For all its successes, perhaps, the biggest lessons to be learnt from NGP can be found in what it has not done. For one, it hasn’t completely dismantled the toilet construction drive. In fact, over 90% of TSC funds—the primary vehicle through which NGP is implemented—are earmarked exclusively to toilet construction. Unsurprisingly, many states continue to build toilets rather than focusing on generating bottom-up demand. Not only has the continued emphasis on construction severely limited NGP’s potential—in fact, most of NGP awardees at the gram panchayat level come from three states—Sikkim, Kerala and Maharashtra—but, crucially, it has also meant that large sums of money continue to be spent on the wrong problem. India’s experience with building school toilets illustrates this phenomenon well. The 2010 Annual Status of Education Report (Aser) survey assessed the availability and usability of school toilets to find that while about 90% of India’s elementary schools had constructed toilets, about half were either locked or unusable. The problem in this case is not infrastructure (or lack of it), but a problem of maintenance and prioritization. Clearly, behaviour change in this case is more critical than toilet construction. Ironically, given the stated focus on behaviour change in the TSC, a mere 5% of its annual expenditure is earmarked for IEC (information, education and communication, scheme jargon for awareness raising and capacity building).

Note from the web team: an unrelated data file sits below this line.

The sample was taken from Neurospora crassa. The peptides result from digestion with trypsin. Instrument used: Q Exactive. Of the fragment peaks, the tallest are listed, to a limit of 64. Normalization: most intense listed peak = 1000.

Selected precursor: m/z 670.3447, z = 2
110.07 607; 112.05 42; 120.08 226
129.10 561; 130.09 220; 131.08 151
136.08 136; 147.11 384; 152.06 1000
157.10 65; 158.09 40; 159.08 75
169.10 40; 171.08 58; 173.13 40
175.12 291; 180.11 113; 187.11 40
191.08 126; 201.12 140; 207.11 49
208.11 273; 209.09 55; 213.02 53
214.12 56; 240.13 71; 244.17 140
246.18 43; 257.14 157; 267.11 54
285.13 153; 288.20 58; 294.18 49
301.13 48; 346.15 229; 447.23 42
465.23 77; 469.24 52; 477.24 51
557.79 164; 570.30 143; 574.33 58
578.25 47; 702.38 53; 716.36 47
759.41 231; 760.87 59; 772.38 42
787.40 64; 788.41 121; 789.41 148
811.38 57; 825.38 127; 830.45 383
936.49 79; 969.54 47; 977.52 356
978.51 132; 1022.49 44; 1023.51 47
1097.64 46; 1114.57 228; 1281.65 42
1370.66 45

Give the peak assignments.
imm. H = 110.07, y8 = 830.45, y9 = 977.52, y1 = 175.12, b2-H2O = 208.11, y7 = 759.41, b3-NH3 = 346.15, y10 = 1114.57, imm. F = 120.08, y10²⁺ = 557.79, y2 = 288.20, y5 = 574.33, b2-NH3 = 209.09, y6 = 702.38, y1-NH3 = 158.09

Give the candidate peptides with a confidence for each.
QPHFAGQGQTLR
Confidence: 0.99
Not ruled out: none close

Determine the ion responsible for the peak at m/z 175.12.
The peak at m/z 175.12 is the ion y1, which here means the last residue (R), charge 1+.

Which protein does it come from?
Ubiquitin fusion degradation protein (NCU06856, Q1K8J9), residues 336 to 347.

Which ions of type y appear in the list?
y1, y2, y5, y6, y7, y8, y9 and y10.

Second, NGP has not invested enough in building capacity and motivating officials at the front line and this has been its greatest failing. While there is no serious research, anecdotal evidence suggests that where the award has been prioritized, the goal post has simply shifted from building toilets to winning awards, often at the expense of strengthening local governments and generating genuine demand, and an increasing number of award-winning panchayats have failed to maintain their total sanitation status. NGP amply demonstrates the difficulties of implementing a bottom-up, performance-oriented programme in an input-focused bureaucratic culture. When faced with the complex task of mobilizing communities and encouraging their participation, front line officials invariably search for ways to reintroduce the familiar—in this instance, focusing on the procedural aspects of winning the award and the visible input—the award itself and the route to the award is invariably building toilets. Breaking this input culture requires long-term investment on the front line, one which creates an army of providers motivated by the vision of the programme rather than its tangible outputs.So in sum, India’s sanitation story is a mix of hits and misses. Its success lies in the fact that it has successfully developed a unique outcome-focused implementation architecture, which has resulted in significant improvements. But its game-changing potential is limited by weak implementation and misplaced priorities. What we need most is to prioritize outcomes; but inputs are all we seem to get!
Yamini Aiyar is a senior research fellow and director of the Accountability Initiative of the Centre for Policy Research.
(Data collected and analysed by Avani Kapur and Anirvan Chowdhury)
Respond to this column at firstname.lastname@example.org(Data collected and analysed by Avani Kapur and Anirvan Chowdhury)